A bulletin board construction is a significant and hard process for any voting protocols. An access to a poll is always regulated by dedicated authority to prevent fraud. Thus the voter has to be eligible to participate and at the same time the system must guarantee that it’s not possible to correlate identity and casted vote. However, during the eligibility check a voter normally reveals a personal information and gets some virtual ticket or ballot to cast the vote.
This section provides some technics that have been proposed to address this challenge.
Trusted Third Party - a really standard and well-known approach is to have dedicated trusted third parties who split the voting responsibility. Security relies on a number of authorities and the protocol assumes that the polling station, commissioning service and registrar are different and isolated parties. The casting vote and eligibility check are managed by different entities
Verifiable Shuffle/Mixing - Another way to implement a universally verifiable election protocol is to use verifiable shuffling technique. The shuffle protocols are constructed entirely from elementary arithmetic operations and guarantee same kind of random, yet verifiable permutation of an input sequence. The voting systems usually intend shuffle protocol within a mixing center and rotate either encrypted votes or ballots.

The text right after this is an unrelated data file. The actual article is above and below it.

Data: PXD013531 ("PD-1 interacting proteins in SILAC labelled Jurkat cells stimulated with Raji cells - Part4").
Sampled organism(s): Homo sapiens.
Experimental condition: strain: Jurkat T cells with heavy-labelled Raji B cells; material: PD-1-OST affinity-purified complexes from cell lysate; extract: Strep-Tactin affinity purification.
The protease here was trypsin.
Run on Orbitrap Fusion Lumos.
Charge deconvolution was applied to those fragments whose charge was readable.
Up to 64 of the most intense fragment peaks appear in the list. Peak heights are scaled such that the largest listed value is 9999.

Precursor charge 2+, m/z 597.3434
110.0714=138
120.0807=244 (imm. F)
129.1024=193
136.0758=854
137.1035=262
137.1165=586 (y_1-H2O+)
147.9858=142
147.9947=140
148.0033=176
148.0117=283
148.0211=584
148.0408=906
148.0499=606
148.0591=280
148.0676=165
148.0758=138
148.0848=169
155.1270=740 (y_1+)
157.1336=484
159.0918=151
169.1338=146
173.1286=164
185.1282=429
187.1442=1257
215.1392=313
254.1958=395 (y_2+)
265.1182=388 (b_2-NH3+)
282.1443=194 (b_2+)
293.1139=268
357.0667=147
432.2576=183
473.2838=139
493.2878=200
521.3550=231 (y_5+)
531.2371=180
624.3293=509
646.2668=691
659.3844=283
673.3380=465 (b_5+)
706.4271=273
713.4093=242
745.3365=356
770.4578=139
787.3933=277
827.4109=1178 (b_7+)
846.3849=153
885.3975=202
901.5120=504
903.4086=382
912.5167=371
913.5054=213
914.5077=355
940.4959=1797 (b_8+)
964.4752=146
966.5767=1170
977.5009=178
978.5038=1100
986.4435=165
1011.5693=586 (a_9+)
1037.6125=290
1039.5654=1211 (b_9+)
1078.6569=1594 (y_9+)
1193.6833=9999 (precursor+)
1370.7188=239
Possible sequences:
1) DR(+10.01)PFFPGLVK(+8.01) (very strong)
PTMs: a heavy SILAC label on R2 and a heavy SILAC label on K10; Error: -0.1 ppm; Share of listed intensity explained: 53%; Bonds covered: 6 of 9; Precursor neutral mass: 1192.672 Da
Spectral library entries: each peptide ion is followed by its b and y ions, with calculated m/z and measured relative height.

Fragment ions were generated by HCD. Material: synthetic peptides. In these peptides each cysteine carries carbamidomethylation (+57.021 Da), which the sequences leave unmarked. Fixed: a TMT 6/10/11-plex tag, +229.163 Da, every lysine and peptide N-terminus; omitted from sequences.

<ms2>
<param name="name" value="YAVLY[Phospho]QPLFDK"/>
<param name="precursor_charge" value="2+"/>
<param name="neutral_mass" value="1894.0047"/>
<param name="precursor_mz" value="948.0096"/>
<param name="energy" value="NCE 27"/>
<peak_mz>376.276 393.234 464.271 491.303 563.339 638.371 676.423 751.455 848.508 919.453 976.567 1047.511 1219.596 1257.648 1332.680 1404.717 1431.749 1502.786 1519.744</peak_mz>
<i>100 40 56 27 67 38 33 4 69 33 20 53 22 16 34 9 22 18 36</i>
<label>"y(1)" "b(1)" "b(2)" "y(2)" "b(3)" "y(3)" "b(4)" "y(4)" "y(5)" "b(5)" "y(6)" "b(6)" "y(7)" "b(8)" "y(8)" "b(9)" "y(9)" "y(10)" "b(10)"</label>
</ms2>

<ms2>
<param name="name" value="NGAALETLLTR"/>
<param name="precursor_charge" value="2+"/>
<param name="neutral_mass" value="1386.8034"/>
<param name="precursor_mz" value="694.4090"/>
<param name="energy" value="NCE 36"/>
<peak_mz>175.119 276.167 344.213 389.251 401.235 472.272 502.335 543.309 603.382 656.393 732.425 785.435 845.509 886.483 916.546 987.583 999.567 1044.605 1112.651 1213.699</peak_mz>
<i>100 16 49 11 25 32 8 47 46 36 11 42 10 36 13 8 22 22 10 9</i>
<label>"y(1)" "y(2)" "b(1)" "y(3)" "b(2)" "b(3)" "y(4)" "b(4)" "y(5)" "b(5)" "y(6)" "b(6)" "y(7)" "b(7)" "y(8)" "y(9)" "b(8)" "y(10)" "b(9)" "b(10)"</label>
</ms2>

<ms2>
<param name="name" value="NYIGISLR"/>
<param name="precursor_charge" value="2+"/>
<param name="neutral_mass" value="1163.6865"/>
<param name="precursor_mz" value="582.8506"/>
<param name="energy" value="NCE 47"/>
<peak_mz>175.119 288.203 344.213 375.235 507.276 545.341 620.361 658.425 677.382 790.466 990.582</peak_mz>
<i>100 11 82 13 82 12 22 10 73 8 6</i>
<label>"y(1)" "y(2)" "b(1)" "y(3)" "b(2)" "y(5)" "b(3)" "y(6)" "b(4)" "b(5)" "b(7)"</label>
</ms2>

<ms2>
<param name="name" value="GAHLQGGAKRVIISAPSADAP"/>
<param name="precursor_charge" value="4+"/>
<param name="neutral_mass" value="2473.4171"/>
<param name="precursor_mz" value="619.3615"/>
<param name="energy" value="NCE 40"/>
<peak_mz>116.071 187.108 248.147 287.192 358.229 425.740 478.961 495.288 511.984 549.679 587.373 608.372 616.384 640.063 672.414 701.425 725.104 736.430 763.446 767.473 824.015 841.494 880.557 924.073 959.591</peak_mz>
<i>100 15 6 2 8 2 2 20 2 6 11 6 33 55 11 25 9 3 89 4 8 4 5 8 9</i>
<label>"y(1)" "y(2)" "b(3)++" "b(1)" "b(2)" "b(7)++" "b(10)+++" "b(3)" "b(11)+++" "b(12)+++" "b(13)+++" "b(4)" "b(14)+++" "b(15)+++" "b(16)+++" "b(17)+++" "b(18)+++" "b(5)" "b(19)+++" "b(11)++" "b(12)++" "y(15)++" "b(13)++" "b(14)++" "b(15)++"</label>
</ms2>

Multi-party computation (MPC) - perfect ballot secrecy means that no information is revealed about who sent which message, no matter how many parties are corrupt. Significant contributions have been done by Kiayias and Yung  and Groth . Kiayias and Yung introduced the notion of perfect ballot secrecy together with self-tallying and dispute-freeness. Self-tallying means there is no need for authorities to tally the votes. Dispute-freeness says that anybody may verify that indeed the parties do follow the protocol. The protocol is a modification of the Trusted Third Party strategy and assumes authenticated public channel for every participant. The trusted third parties are involved to construct anonymous channel, but not to generate ballots. The protocol is self-contained and excludes role-based model.